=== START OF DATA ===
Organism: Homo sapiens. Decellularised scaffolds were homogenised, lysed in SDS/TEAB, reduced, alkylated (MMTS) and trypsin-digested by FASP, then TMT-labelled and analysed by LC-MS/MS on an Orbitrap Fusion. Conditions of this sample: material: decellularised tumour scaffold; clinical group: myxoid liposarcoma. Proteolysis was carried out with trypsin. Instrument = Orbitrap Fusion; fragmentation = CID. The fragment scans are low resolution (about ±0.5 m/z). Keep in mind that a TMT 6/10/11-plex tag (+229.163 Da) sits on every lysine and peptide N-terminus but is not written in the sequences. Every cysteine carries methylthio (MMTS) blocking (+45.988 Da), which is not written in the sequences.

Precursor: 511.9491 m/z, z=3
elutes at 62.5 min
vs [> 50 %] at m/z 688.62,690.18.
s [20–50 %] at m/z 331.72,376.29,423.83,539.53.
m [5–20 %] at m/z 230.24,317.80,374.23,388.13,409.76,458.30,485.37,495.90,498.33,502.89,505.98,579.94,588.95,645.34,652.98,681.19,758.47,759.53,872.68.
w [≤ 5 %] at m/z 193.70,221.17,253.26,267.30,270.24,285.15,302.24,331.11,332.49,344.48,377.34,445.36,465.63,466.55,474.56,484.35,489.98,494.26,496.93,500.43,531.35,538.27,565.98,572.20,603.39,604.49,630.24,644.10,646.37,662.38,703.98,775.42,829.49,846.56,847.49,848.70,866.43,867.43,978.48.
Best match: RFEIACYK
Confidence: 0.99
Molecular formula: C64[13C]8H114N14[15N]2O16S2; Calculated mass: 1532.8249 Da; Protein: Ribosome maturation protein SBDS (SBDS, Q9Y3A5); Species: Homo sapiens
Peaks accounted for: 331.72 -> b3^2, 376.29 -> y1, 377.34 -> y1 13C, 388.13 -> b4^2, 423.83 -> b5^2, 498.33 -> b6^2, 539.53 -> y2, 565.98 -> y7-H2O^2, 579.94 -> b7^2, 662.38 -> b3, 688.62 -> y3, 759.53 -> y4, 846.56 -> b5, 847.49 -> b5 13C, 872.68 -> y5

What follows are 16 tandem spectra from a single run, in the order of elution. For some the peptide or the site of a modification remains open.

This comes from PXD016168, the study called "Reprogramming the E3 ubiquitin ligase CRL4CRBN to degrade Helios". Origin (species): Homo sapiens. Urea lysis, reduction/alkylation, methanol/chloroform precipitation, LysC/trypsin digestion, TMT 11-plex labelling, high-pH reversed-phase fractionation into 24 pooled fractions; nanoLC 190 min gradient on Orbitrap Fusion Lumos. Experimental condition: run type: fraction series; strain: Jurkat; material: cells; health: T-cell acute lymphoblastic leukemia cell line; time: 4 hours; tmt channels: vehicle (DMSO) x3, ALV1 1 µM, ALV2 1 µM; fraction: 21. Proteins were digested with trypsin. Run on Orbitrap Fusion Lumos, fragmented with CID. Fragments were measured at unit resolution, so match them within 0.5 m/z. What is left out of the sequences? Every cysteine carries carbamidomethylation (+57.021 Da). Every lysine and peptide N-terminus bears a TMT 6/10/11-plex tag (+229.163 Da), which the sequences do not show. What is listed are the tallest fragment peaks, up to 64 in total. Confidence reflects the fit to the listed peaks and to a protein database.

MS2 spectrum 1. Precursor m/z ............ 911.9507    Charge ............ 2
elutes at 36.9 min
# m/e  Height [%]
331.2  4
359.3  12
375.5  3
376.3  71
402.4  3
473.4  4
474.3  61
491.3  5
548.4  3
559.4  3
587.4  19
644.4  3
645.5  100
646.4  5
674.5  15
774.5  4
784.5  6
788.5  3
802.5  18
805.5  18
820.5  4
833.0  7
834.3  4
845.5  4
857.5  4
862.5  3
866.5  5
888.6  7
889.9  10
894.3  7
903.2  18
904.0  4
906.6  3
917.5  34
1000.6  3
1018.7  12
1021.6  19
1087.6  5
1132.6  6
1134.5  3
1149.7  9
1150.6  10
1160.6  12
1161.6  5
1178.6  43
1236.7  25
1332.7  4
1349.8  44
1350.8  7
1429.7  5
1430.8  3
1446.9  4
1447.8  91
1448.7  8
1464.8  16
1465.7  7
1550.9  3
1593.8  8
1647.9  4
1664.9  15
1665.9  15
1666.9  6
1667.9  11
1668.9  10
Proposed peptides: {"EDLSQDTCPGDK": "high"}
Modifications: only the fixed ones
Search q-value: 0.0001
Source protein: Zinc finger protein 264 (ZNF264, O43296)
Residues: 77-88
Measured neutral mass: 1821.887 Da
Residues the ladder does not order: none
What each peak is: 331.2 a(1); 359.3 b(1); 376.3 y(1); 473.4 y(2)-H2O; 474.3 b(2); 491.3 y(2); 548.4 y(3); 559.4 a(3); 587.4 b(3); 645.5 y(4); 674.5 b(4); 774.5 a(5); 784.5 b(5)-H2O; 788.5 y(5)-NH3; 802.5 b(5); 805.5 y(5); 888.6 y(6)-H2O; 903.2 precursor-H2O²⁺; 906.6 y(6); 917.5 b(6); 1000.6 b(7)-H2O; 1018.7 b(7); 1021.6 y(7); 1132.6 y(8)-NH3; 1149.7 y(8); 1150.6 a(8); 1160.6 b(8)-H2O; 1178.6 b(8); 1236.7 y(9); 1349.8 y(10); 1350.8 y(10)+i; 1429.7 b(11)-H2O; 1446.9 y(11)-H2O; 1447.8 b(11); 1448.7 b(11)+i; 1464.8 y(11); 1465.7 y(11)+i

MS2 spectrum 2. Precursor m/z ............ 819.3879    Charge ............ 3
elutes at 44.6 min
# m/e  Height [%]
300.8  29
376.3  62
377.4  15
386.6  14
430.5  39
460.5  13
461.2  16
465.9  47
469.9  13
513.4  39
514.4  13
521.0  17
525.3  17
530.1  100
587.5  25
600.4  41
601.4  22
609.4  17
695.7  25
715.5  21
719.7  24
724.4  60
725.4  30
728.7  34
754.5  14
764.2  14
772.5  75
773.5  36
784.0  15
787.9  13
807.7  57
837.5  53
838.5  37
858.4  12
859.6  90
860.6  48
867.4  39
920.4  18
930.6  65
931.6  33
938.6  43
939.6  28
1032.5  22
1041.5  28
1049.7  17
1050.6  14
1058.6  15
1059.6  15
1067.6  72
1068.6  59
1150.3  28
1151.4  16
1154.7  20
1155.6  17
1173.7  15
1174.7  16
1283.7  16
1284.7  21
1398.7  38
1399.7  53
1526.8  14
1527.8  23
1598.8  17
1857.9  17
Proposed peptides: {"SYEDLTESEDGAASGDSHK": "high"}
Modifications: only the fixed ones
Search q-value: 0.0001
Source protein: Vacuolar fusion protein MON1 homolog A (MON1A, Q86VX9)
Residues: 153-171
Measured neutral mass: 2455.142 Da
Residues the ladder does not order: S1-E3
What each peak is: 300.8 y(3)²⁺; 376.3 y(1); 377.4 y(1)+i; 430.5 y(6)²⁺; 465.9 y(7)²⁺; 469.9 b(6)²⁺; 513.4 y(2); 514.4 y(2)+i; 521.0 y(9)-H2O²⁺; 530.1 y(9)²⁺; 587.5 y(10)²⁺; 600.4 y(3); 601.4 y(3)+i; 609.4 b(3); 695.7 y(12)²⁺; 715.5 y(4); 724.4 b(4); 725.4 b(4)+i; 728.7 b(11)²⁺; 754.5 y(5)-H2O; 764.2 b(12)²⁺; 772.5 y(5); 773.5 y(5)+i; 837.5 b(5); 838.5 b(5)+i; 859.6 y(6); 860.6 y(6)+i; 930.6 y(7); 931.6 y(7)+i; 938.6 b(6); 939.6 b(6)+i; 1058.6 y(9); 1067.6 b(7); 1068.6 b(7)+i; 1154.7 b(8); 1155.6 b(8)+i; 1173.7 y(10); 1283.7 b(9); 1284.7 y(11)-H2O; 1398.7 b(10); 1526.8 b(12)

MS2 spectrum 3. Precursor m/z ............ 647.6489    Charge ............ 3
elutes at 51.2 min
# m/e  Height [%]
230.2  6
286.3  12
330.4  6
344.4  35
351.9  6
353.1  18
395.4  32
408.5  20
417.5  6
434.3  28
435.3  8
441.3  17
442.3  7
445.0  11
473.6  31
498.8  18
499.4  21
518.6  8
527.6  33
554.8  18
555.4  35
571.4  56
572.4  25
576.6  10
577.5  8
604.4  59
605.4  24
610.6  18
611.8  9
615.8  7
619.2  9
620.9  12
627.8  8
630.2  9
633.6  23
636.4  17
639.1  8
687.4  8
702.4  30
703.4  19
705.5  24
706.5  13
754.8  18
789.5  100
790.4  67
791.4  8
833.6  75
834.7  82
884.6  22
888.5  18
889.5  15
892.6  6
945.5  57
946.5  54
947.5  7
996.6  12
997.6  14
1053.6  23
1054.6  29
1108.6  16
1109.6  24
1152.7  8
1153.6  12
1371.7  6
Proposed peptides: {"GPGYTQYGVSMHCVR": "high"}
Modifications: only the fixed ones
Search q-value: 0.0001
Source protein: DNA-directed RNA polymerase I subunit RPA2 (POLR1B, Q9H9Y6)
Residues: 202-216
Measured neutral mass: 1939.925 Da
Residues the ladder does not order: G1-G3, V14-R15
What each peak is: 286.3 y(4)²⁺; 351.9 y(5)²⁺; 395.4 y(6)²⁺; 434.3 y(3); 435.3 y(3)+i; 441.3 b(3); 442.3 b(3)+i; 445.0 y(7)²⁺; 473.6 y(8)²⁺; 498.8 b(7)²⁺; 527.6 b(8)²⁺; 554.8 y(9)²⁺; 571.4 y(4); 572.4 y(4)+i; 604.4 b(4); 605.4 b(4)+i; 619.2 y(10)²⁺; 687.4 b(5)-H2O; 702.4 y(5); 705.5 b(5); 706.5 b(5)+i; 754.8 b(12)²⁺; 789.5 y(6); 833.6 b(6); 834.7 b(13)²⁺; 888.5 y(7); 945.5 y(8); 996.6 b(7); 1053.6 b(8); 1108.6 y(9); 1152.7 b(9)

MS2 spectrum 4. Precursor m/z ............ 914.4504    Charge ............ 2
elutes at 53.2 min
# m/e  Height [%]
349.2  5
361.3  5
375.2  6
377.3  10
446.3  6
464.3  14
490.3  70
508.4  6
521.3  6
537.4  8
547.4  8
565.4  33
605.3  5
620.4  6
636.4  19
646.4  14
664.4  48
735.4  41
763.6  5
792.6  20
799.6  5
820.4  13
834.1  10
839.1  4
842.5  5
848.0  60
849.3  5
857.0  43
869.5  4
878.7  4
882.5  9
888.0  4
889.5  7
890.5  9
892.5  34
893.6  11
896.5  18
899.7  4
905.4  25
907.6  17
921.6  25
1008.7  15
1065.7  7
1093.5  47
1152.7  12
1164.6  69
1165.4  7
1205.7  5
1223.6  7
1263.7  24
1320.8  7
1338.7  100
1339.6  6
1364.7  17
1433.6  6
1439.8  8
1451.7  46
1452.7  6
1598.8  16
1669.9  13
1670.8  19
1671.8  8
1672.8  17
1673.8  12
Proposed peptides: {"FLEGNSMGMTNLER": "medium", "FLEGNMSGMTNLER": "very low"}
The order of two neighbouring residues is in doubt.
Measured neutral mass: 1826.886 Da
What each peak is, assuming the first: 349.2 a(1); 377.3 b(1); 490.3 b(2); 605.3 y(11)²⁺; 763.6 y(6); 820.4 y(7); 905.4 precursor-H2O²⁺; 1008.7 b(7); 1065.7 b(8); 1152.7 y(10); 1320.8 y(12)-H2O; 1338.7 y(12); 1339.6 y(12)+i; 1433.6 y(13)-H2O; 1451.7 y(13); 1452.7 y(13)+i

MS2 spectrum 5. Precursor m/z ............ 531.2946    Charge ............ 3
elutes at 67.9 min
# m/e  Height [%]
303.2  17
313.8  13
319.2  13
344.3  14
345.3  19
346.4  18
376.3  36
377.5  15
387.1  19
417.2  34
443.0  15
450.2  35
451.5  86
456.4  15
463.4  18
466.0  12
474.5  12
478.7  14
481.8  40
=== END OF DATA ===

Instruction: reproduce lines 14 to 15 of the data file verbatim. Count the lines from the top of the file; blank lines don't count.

MS2 spectrum 1. Precursor m/z ............ 911.9507    Charge ............ 2
elutes at 36.9 min